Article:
A number of studies suggest a relation between fluid consumption and the risk of bladder cancer but results are contradictory. Different theories involving the quantity or the type of fluid consumed have been put forward to explain these relations but mechanisms remain unclear. We conducted a multicenter case-control study in several hospitals in France including 765 cases and 765 matched controls. Information collected by face-to-face interview included quantity and type of beverages consumed from the age of 18 until age at diagnosis, as well as smoking habits. Among men, we observed a slight non-significant increased risk of bladder cancer associated with total fluid intake, irrespectively of tobacco use. This was essentially due to intake of non-alcoholic drinks, coffee and bottled juice or water. Relative risks greater than 1 were observed in relation with coffee consumption. On the other hand, alcohol consumption, especially wine, was associated with relative risks less than unity. No relation could be identified between bladder cancer risk and fluid consumption among women. Our results do not support an association between total fluid consumption and bladder cancer risk. The role of the different types of fluid consumed, confounding factors and bias in the present analysis are discussed.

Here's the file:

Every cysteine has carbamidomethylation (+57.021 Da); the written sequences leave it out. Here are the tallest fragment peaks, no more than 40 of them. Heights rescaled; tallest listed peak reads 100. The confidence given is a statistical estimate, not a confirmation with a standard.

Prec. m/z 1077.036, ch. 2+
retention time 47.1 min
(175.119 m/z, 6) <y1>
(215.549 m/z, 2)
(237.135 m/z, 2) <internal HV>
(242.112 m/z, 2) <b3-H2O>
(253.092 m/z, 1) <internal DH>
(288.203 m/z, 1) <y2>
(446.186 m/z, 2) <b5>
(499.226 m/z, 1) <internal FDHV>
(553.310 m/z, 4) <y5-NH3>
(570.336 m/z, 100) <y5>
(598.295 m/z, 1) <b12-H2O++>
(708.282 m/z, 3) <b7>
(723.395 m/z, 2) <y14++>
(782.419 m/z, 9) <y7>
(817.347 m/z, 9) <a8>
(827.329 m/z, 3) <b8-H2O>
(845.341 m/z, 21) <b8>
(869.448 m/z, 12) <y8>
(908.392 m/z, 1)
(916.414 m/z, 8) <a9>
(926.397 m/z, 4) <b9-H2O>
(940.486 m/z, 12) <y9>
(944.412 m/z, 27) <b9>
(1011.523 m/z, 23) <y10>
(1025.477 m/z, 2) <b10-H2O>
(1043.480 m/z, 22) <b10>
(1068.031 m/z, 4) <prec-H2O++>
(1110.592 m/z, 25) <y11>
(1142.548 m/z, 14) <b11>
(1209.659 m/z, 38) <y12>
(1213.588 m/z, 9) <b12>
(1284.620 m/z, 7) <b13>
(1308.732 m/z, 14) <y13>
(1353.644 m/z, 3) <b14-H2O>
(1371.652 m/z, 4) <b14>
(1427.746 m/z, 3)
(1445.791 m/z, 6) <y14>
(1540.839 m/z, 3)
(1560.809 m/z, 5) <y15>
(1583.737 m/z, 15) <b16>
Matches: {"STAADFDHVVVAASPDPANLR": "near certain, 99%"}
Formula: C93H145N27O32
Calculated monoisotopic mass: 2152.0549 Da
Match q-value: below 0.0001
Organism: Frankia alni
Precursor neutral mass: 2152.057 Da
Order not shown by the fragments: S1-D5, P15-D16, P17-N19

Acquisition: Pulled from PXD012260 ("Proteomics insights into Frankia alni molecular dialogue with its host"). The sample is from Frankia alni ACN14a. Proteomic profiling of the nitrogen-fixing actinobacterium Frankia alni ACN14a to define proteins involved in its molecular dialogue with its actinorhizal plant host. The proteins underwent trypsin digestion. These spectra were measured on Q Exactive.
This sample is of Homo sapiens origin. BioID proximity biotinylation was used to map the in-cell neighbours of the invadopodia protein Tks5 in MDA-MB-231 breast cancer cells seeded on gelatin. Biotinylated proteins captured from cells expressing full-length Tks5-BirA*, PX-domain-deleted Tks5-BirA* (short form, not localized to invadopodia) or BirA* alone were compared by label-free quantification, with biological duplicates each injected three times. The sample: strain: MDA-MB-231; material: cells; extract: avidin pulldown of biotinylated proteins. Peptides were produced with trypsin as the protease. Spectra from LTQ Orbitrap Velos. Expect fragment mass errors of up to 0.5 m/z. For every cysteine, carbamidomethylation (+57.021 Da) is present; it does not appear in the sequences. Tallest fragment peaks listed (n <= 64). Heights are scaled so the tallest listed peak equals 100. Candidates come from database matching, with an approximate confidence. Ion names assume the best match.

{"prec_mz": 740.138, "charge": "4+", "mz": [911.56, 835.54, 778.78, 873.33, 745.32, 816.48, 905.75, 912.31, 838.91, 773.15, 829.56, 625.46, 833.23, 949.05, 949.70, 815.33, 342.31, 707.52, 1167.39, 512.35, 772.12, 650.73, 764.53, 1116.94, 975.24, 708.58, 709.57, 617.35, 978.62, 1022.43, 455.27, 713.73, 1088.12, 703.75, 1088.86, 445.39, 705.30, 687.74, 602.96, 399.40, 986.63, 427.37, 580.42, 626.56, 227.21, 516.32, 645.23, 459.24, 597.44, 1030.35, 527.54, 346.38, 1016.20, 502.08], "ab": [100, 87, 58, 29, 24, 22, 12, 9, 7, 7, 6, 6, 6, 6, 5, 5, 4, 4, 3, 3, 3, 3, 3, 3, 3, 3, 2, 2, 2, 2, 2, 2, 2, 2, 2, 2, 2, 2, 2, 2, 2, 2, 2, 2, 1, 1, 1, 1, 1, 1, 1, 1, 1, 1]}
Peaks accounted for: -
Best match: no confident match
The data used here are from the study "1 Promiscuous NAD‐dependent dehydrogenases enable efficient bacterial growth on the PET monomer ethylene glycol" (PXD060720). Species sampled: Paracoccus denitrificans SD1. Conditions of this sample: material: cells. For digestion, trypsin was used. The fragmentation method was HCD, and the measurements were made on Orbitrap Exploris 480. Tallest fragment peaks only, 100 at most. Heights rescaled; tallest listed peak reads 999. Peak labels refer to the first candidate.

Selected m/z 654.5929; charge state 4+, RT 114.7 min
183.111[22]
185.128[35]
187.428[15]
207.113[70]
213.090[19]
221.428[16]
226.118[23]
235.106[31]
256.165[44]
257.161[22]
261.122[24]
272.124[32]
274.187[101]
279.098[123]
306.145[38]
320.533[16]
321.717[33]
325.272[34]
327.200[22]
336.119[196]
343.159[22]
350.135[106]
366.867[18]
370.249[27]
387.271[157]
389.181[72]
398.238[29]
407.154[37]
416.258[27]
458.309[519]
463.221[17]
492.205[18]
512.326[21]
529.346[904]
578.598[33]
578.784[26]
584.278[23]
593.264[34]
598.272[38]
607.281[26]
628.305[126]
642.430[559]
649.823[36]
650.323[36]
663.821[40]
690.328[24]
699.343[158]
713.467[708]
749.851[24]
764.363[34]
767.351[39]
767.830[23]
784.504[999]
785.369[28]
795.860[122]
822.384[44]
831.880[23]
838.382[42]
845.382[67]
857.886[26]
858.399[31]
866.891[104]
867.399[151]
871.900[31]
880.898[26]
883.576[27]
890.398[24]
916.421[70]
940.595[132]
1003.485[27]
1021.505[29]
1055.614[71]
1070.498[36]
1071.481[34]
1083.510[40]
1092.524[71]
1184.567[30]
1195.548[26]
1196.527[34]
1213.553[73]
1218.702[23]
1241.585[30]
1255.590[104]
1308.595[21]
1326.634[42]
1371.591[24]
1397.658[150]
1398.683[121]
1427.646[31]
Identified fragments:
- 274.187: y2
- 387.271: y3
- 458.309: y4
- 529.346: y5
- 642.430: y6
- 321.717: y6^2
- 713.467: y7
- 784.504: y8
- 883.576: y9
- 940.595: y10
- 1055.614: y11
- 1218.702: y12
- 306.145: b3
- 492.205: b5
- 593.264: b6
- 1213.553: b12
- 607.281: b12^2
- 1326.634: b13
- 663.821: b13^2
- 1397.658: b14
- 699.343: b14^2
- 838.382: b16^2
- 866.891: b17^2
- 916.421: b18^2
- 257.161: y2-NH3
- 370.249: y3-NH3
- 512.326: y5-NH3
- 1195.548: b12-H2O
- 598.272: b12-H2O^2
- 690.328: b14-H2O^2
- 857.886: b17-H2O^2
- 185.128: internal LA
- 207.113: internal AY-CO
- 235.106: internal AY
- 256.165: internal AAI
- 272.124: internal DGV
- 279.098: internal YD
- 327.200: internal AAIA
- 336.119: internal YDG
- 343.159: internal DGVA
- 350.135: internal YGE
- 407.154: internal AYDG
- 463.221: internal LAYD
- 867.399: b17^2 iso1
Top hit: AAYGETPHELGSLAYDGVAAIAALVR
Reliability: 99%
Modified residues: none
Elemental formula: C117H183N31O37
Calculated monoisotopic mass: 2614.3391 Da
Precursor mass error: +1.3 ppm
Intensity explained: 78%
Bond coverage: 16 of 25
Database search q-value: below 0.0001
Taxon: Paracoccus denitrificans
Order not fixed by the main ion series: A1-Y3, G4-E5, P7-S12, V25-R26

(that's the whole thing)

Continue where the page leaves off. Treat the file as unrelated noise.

Copyright 2001 Wiley-Liss, Inc.